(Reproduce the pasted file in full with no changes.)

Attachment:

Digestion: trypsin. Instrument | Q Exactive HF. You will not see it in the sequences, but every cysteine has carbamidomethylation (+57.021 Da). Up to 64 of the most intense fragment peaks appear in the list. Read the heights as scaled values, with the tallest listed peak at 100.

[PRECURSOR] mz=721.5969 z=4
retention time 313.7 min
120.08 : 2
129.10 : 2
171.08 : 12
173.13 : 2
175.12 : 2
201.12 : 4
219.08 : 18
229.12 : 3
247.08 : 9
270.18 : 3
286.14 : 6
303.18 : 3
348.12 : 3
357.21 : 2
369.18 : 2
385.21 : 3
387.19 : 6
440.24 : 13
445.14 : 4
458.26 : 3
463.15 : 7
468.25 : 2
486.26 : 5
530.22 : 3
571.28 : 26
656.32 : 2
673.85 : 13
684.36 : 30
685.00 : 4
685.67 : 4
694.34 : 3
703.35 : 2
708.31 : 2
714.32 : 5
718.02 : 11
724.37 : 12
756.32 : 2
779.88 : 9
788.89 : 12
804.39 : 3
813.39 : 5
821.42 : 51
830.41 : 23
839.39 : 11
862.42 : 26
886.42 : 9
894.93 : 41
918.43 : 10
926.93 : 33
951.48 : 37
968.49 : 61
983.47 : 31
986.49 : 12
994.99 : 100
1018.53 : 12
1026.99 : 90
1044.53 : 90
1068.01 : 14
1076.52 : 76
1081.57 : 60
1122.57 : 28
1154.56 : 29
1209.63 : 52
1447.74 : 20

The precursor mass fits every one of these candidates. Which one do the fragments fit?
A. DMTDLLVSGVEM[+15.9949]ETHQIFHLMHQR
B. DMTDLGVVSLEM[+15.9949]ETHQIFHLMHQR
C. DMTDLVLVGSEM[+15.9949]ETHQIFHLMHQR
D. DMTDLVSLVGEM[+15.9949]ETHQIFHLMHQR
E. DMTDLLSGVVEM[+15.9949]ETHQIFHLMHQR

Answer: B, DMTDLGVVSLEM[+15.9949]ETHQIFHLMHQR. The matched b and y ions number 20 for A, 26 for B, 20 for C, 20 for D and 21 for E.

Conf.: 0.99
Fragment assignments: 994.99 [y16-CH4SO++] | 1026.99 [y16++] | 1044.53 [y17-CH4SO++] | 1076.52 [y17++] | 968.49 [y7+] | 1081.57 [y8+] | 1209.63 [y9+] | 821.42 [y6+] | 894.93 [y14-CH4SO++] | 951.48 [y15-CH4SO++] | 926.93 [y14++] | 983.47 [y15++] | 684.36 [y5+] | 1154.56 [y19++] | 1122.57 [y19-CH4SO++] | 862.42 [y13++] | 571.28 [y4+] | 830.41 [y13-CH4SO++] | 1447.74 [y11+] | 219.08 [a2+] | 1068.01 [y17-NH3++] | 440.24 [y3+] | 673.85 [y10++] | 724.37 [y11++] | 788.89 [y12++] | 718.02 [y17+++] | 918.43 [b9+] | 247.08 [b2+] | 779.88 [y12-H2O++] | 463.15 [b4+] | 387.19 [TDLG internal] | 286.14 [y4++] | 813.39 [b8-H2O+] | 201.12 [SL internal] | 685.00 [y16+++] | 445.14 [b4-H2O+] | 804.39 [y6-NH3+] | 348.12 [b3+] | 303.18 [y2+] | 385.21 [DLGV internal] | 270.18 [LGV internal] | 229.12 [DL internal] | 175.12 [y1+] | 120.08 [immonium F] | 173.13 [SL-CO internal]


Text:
Digestion: trypsin. Instrument | Q Exactive HF. You will not see it in the sequences, but every cysteine has carbamidomethylation (+57.021 Da). Up to 64 of the most intense fragment peaks appear in the list. Read the heights as scaled values, with the tallest listed peak at 100.

[PRECURSOR] mz=721.5969 z=4
retention time 313.7 min
120.08 : 2
129.10 : 2
171.08 : 12
173.13 : 2
175.12 : 2
201.12 : 4
219.08 : 18
229.12 : 3
247.08 : 9
270.18 : 3
286.14 : 6
303.18 : 3
348.12 : 3
357.21 : 2
369.18 : 2
385.21 : 3
387.19 : 6
440.24 : 13
445.14 : 4
458.26 : 3
463.15 : 7
468.25 : 2
486.26 : 5
530.22 : 3
571.28 : 26
656.32 : 2
673.85 : 13
684.36 : 30
685.00 : 4
685.67 : 4
694.34 : 3
703.35 : 2
708.31 : 2
714.32 : 5
718.02 : 11
724.37 : 12
756.32 : 2
779.88 : 9
788.89 : 12
804.39 : 3
813.39 : 5
821.42 : 51
830.41 : 23
839.39 : 11
862.42 : 26
886.42 : 9
894.93 : 41
918.43 : 10
926.93 : 33
951.48 : 37
968.49 : 61
983.47 : 31
986.49 : 12
994.99 : 100
1018.53 : 12
1026.99 : 90
1044.53 : 90
1068.01 : 14
1076.52 : 76
1081.57 : 60
1122.57 : 28
1154.56 : 29
1209.63 : 52
1447.74 : 20

The precursor mass fits every one of these candidates. Which one do the fragments fit?
A. DMTDLLVSGVEM[+15.9949]ETHQIFHLMHQR
B. DMTDLGVVSLEM[+15.9949]ETHQIFHLMHQR
C. DMTDLVLVGSEM[+15.9949]ETHQIFHLMHQR
D. DMTDLVSLVGEM[+15.9949]ETHQIFHLMHQR
E. DMTDLLSGVVEM[+15.9949]ETHQIFHLMHQR

Answer: B, DMTDLGVVSLEM[+15.9949]ETHQIFHLMHQR. The matched b and y ions number 20 for A, 26 for B, 20 for C, 20 for D and 21 for E.

Conf.: 0.99
Fragment assignments: 994.99 [y16-CH4SO++] | 1026.99 [y16++] | 1044.53 [y17-CH4SO++] | 1076.52 [y17++] | 968.49 [y7+] | 1081.57 [y8+] | 1209.63 [y9+] | 821.42 [y6+] | 894.93 [y14-CH4SO++] | 951.48 [y15-CH4SO++] | 926.93 [y14++] | 983.47 [y15++] | 684.36 [y5+] | 1154.56 [y19++] | 1122.57 [y19-CH4SO++] | 862.42 [y13++] | 571.28 [y4+] | 830.41 [y13-CH4SO++] | 1447.74 [y11+] | 219.08 [a2+] | 1068.01 [y17-NH3++] | 440.24 [y3+] | 673.85 [y10++] | 724.37 [y11++] | 788.89 [y12++] | 718.02 [y17+++] | 918.43 [b9+] | 247.08 [b2+] | 779.88 [y12-H2O++] | 463.15 [b4+] | 387.19 [TDLG internal] | 286.14 [y4++] | 813.39 [b8-H2O+] | 201.12 [SL internal] | 685.00 [y16+++] | 445.14 [b4-H2O+] | 804.39 [y6-NH3+] | 348.12 [b3+] | 303.18 [y2+] | 385.21 [DLGV internal] | 270.18 [LGV internal] | 229.12 [DL internal] | 175.12 [y1+] | 120.08 [immonium F] | 173.13 [SL-CO internal]